Govt mass surveillance violated human rights, European Court rules

General view of the 24-hour operations room at GCHQ in Cheltenham England

Government's mass surveillance of emails was illegal | News

"In light of today's judgment, it is even clearer that these powers do not meet the criteria for proportionate surveillance and that the United Kingdom government is continuing to breach our right to privacy".

The court found that operating a bulk interception regime did not of itself violate the European Convention on Human Rights but that any such regime must contain adequate safeguards against abuse.

Campaigners argued that these collection systems violated the right to privacy - and on Thursday the European Court of Human Rights agreed.

However, the ECHR ruled against the complainants on the question of whether United Kingdom gov further violated citizens' privacy by sharing intelligence with foreign governments, saying that did not constitute a breach of rights.

"While some activists may expect the court to outlaw all bulk interception, the court seems to say the principle is okay - it's the government's practice which was illegal".

The case centred on powers given to security services under the Regulation of Investigatory Powers Act 2000 (Ripa), which has since been replaced.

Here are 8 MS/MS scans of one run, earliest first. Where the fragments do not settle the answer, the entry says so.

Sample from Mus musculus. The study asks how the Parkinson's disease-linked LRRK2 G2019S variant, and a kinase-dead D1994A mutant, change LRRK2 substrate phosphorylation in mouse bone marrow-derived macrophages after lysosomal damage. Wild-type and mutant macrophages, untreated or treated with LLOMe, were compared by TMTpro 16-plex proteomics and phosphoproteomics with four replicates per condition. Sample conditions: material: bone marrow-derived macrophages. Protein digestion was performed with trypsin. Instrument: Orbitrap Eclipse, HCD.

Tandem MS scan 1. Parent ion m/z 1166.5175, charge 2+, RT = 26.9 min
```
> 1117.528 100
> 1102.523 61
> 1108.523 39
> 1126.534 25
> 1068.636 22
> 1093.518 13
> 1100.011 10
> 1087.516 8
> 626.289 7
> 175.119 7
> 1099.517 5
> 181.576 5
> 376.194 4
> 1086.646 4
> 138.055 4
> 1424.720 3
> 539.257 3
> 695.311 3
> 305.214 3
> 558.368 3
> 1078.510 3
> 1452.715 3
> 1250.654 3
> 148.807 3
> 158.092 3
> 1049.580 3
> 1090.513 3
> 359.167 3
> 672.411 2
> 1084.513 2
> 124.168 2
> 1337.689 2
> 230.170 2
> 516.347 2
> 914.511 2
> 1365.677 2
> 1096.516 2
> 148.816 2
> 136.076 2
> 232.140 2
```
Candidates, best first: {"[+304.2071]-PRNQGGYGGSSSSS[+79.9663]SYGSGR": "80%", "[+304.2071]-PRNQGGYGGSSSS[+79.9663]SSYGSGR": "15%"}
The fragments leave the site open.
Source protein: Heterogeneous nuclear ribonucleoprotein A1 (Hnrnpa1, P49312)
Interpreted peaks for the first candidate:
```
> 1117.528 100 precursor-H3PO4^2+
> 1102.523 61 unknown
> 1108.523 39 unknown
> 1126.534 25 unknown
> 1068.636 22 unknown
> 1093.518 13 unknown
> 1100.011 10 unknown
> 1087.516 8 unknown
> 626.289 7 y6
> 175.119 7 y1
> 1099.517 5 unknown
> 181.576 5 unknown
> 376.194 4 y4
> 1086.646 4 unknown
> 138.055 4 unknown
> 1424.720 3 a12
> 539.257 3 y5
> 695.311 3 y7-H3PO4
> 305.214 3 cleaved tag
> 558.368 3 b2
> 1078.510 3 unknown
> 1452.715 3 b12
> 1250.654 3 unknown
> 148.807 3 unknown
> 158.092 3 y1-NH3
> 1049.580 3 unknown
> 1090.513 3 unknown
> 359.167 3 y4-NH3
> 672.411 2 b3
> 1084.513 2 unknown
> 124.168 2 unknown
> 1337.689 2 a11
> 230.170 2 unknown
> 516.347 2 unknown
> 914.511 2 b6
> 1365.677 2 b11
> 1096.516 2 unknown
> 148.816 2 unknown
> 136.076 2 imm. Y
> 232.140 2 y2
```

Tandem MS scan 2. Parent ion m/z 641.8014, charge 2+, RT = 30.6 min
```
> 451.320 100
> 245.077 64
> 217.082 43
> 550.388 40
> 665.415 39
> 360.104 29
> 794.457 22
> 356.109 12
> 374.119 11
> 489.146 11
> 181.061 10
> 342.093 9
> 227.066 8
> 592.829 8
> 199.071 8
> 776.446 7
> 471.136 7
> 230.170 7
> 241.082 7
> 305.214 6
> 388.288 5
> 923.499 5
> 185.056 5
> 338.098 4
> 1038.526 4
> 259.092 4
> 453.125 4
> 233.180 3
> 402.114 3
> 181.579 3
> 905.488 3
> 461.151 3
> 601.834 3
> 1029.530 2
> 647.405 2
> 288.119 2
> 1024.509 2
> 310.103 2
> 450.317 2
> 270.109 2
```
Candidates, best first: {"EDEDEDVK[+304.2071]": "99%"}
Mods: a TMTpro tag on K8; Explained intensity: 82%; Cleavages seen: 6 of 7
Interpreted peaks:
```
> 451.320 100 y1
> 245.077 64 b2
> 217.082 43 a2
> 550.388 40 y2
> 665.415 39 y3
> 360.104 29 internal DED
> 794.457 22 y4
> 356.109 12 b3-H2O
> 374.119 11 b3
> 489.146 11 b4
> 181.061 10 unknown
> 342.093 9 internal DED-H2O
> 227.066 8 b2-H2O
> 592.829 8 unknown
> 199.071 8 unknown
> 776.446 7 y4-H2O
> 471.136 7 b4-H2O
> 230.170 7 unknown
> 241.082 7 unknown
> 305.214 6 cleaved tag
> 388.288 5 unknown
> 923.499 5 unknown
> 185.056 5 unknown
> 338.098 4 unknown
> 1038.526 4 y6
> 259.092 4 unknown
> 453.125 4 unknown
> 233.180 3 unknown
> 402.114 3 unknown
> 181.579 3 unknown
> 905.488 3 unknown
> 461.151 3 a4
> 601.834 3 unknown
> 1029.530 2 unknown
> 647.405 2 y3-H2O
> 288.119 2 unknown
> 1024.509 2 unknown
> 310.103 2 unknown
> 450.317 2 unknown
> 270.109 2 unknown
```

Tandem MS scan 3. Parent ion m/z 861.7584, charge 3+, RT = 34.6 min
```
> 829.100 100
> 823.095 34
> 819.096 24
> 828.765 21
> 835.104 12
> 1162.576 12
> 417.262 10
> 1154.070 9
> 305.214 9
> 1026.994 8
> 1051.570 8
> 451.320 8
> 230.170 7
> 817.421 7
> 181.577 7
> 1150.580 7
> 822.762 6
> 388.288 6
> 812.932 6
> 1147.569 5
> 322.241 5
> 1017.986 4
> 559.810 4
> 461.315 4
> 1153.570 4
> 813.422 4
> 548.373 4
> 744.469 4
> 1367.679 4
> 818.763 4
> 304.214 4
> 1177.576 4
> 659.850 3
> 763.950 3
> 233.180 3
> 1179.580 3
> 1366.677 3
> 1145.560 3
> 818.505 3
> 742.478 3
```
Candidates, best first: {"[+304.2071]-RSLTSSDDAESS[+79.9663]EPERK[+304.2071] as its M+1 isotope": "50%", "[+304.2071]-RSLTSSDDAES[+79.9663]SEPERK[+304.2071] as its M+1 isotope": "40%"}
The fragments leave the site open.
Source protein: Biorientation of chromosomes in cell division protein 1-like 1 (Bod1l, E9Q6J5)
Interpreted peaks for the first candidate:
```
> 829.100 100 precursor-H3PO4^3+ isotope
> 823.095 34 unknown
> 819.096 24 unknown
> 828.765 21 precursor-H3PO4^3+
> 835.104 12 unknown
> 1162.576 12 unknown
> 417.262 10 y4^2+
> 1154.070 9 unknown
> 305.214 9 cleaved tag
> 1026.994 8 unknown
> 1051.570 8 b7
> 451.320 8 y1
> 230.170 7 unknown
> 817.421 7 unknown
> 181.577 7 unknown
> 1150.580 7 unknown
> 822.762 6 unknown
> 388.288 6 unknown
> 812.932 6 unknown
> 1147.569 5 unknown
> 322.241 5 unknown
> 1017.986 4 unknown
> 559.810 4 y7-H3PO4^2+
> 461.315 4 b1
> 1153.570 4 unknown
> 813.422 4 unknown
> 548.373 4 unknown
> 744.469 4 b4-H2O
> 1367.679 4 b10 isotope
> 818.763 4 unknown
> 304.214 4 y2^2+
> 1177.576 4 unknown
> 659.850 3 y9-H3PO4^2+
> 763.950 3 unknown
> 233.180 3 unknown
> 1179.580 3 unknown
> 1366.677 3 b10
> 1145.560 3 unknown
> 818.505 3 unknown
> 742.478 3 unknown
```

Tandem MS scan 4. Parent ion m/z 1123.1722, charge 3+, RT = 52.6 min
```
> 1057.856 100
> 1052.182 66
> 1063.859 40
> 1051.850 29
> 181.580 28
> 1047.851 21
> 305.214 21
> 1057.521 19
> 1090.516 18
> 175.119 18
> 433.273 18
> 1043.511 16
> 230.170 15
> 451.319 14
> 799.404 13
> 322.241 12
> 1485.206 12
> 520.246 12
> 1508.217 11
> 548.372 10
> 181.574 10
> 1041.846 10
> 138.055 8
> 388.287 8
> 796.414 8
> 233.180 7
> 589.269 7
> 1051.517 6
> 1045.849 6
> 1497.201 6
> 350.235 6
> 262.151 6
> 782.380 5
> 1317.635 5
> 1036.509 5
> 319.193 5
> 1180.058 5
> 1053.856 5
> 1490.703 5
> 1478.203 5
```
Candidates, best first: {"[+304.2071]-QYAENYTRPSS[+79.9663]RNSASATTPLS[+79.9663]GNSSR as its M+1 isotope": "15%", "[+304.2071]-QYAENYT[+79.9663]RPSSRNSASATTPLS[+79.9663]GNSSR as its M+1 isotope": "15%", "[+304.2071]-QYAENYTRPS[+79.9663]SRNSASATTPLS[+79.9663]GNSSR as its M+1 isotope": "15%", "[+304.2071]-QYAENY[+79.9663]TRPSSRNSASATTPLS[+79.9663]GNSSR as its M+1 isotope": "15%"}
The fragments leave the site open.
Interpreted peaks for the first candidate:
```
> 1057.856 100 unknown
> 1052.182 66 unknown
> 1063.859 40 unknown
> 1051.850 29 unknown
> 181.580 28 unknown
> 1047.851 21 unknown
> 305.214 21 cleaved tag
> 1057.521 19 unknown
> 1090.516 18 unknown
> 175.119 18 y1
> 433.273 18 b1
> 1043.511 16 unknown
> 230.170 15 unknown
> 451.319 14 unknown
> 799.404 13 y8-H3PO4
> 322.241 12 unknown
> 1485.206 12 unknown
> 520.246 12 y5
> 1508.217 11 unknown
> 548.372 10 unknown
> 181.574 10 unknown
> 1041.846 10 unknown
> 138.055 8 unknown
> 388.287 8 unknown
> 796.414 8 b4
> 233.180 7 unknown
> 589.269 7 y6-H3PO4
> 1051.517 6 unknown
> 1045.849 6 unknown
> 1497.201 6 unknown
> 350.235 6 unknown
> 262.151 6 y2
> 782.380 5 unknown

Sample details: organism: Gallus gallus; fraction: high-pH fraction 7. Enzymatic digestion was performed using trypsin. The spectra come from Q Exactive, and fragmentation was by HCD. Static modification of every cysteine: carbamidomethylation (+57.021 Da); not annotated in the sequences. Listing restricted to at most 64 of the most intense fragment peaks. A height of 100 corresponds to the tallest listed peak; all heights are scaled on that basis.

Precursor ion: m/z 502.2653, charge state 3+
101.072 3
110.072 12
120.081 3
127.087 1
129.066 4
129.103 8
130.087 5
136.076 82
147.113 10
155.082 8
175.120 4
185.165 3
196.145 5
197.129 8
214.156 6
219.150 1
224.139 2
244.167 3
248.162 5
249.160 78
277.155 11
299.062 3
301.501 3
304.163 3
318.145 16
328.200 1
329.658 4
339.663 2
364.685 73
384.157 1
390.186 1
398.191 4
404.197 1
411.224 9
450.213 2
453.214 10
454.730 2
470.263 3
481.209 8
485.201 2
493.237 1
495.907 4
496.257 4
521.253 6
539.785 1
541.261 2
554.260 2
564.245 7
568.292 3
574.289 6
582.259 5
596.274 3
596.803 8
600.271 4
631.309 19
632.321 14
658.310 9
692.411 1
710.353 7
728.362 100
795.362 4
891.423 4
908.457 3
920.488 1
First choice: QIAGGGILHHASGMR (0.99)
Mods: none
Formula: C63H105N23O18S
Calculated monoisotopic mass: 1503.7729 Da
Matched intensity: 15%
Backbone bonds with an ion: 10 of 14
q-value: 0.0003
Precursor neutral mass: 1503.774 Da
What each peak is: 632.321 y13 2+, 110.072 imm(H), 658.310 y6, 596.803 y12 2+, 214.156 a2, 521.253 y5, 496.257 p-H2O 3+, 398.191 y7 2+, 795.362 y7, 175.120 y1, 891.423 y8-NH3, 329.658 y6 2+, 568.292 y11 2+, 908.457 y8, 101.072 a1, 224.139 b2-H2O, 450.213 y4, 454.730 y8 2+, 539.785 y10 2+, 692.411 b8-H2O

Rosa Curling of law firm Leigh Day, who represented TBIJ at the court, said: "Today's ECHR judgment should put an end to our security services and police forces using the mass surveillance of communications to identify journalists' sources".

"The Court has put down a marker that the United Kingdom government does not have a free hand with the public's communications and that in several key respects the UK's laws and surveillance practices have failed", said Dan Carey of Deighton Pierce Glynn solicitors, which acted for some of the parties.

"First, the lack of oversight of the entire selection process, including the selection of bearers for interception, the selectors and search criteria for filtering intercepted communications, and the selection of material for examination by an analyst".

On the second point, the court noted particular concern about the way in which the government could search and examine this related data - the who, when and where of a communication - "apparently without restriction".

In a further victory for the 16 complainants the court ruled that the programme also provided "insufficient safeguards in respect of confidential journalistic material", violating Article 10 of the European convention, which protects freedom of expression and information.

But the ruling wasn't all bad for British spies.

In its ruling, the European Union court noted that "that safeguards were not sufficiently robust to provide adequate guarantees against abuse", and said it was particularly concerned that GCHQ can search and examine citizens" "related communications data' - such as location data and IP addresses - without restriction.

Three applications were joined together, from Big Brother Watch, the Bureau of Investigative Journalism, and 10 human rights charities, and were lodged after Mr Snowden's revelations.

The British government's counsel, James Eadie, said at that time the programmes were necessary in the fight against terrorism.

"This judgment is a vital step towards protecting millions of law-abiding citizens from unjustified intrusion".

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